Archive for April, 2007
Great stuff what the business school INSEAD is doing with its MBA-students. There is not just a 5 days course on “Building Business in India”, but it includes a trip to Bangalore as well as Bombay to see, hear and especially feel the athmosphere. What is more, get it touch with companies and entrepreneurs on the ground.
So I felt enourmously privileged to follow an invitation of Aparna Dogra and Prof. Mike Lawless to talk about my experiences on setting up a business in this quite particular country. On the left of the picture Parik Laxminarayan, an INSEAD-alumnus himself who together with his German batchmate set up the high-end travel service Enchanting India.
This group of 30 people around the world was absolutely fantastic. Very engaged and thirsty for understanding context, best practises and really asking smart and challenging questions. One of them was if foreigners in certain industries possess a natural advantage over Indians. Great question and I believe it’s worth putting some additional thought into it.
From my overall experience, Indians know their country, their culture and their markets best. So in that respect, Indians have an edge. On the other hand, if a company like Walmart which has been waiting for regulatory change over many years for entering the Indian market would finally be able to do so, I believe that their core competency would come with an advantage: an established network of low-cost supplier-relationships around the globe as well as introduced processes/best-practices. For the latter, however, as the particular example of Walmart’s failure in Germany (!) shows, there is never enough to be considered for local adoption. Tying up with a local partner or hiring a top-notch managing director in India very soon might be a wise approach.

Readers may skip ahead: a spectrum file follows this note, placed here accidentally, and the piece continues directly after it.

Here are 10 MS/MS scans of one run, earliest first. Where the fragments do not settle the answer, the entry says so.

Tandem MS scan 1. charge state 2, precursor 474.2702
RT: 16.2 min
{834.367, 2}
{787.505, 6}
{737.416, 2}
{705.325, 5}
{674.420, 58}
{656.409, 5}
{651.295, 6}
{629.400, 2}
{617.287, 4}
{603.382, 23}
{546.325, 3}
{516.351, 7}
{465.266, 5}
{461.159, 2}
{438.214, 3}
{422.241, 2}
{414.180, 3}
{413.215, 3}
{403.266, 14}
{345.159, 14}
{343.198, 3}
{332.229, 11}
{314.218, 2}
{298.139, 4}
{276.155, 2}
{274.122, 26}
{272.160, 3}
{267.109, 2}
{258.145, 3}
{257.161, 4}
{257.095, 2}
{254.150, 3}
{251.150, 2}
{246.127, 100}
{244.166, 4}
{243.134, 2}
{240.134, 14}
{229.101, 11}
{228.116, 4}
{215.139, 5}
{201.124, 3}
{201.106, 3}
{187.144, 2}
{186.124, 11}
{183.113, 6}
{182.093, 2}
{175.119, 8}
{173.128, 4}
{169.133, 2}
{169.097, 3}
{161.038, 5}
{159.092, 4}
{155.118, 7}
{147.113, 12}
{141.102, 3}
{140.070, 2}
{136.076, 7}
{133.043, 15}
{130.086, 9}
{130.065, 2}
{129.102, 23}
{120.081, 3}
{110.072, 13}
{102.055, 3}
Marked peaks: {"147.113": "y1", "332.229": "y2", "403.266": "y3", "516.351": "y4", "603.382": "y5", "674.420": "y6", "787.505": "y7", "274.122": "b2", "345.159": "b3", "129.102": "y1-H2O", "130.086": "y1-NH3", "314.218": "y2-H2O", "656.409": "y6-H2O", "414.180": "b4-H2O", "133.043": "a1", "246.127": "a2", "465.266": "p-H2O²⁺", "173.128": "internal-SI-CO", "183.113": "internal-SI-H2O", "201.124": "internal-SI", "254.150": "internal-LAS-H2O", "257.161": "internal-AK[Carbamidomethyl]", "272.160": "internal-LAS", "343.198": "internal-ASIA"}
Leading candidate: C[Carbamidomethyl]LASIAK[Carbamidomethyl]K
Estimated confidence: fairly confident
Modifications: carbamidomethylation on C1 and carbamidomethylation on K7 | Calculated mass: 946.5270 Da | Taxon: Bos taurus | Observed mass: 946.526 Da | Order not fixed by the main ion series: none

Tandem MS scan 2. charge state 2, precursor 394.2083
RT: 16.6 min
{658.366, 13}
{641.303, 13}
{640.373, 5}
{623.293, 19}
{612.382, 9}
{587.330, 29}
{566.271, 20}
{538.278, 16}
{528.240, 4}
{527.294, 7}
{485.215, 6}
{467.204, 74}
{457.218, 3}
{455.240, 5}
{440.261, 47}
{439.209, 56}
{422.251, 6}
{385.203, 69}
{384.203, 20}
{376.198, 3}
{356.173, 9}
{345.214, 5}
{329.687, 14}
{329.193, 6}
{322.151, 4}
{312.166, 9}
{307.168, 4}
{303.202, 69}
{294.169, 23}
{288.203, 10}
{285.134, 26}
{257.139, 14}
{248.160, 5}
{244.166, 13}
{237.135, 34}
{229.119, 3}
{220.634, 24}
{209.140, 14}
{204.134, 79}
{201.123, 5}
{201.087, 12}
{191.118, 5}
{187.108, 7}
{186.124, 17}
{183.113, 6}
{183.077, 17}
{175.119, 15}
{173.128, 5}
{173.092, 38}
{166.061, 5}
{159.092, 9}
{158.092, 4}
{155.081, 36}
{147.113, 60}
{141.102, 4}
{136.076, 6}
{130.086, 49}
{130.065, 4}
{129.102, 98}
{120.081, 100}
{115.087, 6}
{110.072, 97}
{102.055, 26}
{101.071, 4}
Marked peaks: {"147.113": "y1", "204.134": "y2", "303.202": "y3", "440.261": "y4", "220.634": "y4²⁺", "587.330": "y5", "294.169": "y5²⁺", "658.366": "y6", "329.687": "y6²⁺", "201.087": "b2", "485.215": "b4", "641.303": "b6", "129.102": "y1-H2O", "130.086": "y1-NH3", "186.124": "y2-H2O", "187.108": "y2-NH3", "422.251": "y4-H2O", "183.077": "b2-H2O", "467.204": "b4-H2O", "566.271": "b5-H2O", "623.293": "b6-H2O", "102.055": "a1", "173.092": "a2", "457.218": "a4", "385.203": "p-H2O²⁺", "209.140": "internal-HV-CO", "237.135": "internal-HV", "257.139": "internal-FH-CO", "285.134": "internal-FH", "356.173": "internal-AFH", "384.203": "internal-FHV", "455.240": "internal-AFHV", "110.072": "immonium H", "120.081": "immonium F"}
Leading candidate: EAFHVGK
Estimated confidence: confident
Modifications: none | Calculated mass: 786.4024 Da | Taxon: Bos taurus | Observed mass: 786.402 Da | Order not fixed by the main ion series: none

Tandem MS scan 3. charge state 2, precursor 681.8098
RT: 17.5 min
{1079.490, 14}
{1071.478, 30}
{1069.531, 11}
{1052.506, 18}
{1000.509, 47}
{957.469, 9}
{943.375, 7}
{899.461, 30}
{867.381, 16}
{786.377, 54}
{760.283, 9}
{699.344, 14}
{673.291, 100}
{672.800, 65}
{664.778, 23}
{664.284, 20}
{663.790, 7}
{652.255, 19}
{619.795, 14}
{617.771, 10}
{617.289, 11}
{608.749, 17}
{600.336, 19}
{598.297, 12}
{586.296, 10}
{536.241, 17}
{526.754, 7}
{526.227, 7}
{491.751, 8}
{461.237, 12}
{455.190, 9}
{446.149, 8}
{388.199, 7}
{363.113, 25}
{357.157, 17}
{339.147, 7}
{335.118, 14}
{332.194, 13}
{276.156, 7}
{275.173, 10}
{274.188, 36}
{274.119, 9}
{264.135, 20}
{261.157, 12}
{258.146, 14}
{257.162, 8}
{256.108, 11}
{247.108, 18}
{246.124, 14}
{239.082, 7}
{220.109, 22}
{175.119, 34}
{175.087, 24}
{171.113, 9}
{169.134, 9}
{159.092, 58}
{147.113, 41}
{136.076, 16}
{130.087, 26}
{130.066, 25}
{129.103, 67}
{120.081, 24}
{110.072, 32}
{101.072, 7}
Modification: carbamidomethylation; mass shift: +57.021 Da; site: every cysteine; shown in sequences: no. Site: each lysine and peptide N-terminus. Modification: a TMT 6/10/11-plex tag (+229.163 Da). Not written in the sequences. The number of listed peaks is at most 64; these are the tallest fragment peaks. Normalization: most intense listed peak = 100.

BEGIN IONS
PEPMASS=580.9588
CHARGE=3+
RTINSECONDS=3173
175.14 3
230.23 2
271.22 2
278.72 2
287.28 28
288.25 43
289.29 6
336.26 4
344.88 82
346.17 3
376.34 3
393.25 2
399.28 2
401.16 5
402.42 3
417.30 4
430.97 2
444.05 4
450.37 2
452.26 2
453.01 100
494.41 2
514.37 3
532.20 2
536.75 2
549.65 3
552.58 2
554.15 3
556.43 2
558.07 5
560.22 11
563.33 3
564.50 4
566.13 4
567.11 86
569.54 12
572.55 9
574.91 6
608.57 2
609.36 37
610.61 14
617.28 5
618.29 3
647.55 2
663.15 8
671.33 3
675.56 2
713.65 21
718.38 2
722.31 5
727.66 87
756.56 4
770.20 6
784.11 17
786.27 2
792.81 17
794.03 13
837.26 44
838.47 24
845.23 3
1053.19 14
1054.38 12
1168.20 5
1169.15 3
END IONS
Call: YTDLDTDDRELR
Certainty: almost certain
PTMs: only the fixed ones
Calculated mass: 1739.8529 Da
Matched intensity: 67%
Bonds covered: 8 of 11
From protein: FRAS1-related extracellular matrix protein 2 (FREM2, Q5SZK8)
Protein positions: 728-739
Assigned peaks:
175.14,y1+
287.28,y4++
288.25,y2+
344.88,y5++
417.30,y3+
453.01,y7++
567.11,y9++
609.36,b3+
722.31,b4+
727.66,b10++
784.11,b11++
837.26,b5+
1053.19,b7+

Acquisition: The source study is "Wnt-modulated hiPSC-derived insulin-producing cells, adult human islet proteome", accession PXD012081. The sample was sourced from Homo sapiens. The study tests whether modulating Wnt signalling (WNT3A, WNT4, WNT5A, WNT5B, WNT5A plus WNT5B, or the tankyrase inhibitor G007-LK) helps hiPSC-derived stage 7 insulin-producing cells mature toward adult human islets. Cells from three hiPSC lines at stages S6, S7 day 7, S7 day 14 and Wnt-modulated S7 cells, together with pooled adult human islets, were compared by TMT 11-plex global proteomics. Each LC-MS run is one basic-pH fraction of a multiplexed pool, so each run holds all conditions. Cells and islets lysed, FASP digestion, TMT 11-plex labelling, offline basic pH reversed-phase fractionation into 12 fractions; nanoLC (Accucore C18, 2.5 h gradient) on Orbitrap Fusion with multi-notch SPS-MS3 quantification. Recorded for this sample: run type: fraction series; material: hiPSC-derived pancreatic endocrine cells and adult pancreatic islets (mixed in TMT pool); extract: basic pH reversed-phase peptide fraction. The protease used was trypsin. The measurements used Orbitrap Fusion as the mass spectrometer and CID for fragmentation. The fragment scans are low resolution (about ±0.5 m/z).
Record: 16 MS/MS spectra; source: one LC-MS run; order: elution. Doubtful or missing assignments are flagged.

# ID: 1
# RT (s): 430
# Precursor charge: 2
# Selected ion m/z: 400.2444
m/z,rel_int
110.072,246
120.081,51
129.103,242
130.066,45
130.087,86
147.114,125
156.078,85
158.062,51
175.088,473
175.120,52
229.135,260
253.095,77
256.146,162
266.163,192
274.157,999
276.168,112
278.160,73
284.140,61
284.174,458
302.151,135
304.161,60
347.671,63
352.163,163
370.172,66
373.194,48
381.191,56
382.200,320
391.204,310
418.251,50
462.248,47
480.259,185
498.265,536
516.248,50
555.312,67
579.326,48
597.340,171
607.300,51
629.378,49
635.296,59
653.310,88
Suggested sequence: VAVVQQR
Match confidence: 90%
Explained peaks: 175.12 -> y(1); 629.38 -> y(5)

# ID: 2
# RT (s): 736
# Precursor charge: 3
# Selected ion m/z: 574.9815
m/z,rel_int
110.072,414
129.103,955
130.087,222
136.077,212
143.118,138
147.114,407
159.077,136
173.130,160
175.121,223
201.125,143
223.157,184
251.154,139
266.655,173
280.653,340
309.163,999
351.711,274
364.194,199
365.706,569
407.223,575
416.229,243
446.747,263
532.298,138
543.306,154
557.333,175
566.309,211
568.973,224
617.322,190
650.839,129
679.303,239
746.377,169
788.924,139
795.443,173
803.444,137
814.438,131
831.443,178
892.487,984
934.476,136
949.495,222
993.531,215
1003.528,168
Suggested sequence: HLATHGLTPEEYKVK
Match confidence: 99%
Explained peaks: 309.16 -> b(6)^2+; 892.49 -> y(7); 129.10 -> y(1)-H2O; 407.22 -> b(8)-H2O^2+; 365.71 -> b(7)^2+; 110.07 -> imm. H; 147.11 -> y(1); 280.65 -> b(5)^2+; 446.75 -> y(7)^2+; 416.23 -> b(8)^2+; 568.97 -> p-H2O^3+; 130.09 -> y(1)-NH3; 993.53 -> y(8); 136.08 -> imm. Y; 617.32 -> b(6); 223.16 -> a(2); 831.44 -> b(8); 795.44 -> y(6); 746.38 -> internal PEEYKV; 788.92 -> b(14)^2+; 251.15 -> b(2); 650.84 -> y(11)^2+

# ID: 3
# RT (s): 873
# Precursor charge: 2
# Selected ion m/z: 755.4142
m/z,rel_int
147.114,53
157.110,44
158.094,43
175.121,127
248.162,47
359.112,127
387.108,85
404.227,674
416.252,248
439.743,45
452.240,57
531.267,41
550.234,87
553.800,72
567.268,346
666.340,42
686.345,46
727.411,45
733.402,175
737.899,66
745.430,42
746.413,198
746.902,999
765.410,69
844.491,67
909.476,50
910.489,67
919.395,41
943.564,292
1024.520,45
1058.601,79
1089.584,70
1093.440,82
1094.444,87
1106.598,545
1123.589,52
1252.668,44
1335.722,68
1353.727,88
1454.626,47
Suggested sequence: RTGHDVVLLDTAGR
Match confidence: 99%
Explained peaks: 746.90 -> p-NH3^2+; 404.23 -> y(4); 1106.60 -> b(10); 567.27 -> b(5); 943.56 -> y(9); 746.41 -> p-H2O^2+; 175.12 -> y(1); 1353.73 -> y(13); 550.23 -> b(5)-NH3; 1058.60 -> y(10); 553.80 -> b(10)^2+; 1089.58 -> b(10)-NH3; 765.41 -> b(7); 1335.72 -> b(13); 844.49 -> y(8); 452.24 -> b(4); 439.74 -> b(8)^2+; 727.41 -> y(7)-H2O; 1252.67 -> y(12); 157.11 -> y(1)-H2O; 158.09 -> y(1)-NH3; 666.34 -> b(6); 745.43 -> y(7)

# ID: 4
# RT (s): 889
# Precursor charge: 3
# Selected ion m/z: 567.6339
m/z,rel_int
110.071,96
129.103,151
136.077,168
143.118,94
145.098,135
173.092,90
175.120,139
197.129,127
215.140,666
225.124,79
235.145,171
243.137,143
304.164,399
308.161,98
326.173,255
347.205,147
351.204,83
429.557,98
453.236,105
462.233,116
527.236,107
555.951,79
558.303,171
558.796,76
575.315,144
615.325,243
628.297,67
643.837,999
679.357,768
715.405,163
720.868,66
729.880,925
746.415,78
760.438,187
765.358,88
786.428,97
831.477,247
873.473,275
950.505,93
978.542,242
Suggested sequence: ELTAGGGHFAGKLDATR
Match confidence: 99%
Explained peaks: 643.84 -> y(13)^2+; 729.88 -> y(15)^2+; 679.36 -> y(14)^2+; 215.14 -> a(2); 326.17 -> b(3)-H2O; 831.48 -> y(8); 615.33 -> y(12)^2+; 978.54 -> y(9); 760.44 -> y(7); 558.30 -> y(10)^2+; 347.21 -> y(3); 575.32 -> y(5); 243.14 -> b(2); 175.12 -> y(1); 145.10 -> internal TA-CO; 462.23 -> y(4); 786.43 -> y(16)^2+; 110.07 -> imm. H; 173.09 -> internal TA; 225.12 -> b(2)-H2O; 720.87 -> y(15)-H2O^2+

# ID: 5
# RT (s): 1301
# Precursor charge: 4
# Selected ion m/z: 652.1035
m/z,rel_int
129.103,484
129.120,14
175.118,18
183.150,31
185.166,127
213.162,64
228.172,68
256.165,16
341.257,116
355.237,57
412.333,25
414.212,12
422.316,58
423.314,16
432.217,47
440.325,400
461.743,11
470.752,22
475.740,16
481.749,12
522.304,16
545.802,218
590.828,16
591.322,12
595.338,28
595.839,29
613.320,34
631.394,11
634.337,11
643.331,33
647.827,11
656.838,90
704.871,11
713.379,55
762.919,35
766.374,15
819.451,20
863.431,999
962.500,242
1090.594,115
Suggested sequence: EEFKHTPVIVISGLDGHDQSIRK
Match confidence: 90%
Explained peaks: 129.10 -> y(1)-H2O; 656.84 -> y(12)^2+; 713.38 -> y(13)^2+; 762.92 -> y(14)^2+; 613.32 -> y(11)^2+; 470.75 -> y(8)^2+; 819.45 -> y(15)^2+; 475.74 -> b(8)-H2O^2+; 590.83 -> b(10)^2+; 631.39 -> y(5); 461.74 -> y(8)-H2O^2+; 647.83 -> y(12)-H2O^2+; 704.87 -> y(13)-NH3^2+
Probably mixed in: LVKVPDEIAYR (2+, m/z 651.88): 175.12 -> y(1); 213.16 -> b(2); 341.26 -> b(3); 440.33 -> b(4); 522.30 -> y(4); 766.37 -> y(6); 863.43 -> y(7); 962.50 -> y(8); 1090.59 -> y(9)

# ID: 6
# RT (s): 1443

On a slightly different level, as a -frankly- “white” foreigner you do have a couple of advantages. If it sounds like “positive discrimination”, I would not entirely refute the notion. As a boss from the west, you might earn that little bit of advanced respect that can make the difference. Although at the end of the day, if you don’t fit into your shoes, then the altitude to fall from might become painfully high.
Three of the folks in the group are even seriously considering setting something up in India themselves. My biggest encouragement! As a participant in a 1:1 conversation after the round put it: “There seems to be endless opportunity here, but where to start to find the right thing?!” Correct, that by itself is a massive challenge.
As Ram Shriram, first investor in Google, once put it: “You are long in opportunity, but short in time.”
Today was a good Sunday, the perfect mix between productivity and chillin’. In the morning I blogged for eLAB where I put some thought into the interrelationships between Web 2.0 as B2C-platforms, Web 2.0-principles used by variuos industry players and finally the importance of Web 2.0 within the organization as well as the re-alignment of the same as Enterprise 2.0. The posting is here (German language).
In the afternoon, a good friend Ingo Hofmaier organized a yumma Barbeque for a small group of us. Besides the meat on the grill and the beer in the throat, we had pretty good discussions like the comparison between normative morals in Christianity and Hinduism. My thoughts on the possibility of an absolute truth are here below the picture.
And right now, I finishes preparing a guest appearance tomorrow in Bangalore in front of 30 MBA-students from the business school INSEAD. I will speak about entrepreneurship in India: What is different compared to the west, what has changed in the last 3.5 years of my stay and what have I learnt. Really looking forward to that challenging round …